Back to Saturday on the bridge. On the other bank of the Main was a lively street market. We’ll call it “Euro-Maxwell Street”. A six-foot wide grill was serving up bratwurst and pork, and vendors with their goods on the ground or tables were ready to sell. I came across 8-track cassettes, shoes, books, toys, vhs tapes, toothpaste and what appeared to be dental tools. I was happy to have stumbled across the market, since I missed out on the ones in London from my visit ten years before. We made one more stop before retiring for the evening and packing up for our flight the next day.
The Skyline Mall was an impressive place to me. Getting there however was not very fun. It was raining and I had lost another hat. The part of town where the mall was located was in the midst of a massive transformation. Looking at Google Maps when I returned to Chicago, I saw the area was for conventions and trade shows. Between the trolley stop and the mall was perhaps a three-block long no-man’s land of dirt sand and construction materials. I mentioned in other posts that pets are allowed in many buildings; I spotted one person with a dog at the mall. Two stores here in the U.S were there; Zara and H & M. The mall had a Zara Home store, which I have not seen back home. Other clothing stores there and throughout the country were C & A (“say und ahh”) and Peek and Cloppenberg. There is also a Best-Buy type store called Saturn (S makes the Z sound).
The food court was impressive, though it wasn’t court-like. It was more of a corridor going though the middle of the shopping center. There was also another food corridor on the next floor up as well. The seating was comfortable and not of the cheap, American variety. It was a nice place to people watch. It feels hard to people watch in your own country, but somewhere else, you can see how people act and if they will do what you assume they will do or surprise you. One thing I saw was a small bachelorette group complete with sashes and tiaras. So the girl’s-night-out get up crossed the ocean, but why were they at the mall? Let’s hope that wasn’t the final destination. Maybe they were there for booze and condoms or something.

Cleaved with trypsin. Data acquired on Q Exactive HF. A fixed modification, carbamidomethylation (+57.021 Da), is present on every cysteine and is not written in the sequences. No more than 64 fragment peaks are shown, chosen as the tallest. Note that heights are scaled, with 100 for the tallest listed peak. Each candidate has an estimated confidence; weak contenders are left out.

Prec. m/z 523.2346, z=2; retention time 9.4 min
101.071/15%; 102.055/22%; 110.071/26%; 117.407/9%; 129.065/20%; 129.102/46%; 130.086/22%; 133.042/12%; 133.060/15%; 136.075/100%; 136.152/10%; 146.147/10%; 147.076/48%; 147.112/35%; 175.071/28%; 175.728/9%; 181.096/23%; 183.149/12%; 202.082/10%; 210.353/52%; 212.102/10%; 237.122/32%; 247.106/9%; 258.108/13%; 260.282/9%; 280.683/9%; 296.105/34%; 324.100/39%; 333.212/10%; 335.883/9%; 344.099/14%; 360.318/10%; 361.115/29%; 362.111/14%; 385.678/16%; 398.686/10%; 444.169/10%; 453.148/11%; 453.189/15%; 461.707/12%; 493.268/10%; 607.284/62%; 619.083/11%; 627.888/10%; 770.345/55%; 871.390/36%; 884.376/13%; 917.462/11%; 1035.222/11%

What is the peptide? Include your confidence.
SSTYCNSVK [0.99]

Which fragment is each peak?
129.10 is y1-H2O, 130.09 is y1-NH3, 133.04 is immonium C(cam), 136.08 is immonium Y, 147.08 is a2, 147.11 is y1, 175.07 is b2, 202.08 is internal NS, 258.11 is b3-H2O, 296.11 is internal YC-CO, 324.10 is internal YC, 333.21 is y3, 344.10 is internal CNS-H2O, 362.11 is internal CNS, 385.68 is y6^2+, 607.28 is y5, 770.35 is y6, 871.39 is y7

Because of the jet lag, I think I spent more time on my behind than my feet. I did buy functional souvenirs though. It’s nice to get clothes or accessories when traveling. That way you can always tell people about that jacket from San Francisco, or in this trip’s case, that tank top and David Beckham hat from Germany. As much as I would have liked to explore more of Frankfurt, I was SO ready to go home the next day. We stayed in for dinner at the hotel that night, and did a great job of squishing everything into my suitcase.
A few weeks later, while I was fooling around on Google Maps, I found a shopping area in Frankfurt not far from the Old Town we were in. I was disappointed that I did not even know it was there during the trip, but our stay was mostly a day and a half. It would have been crazy to do that much in such short time. I would recommend a return trip there, and there are direct flights from Chicago which is a plus, and my preference would be to stay in an American-brand hotel.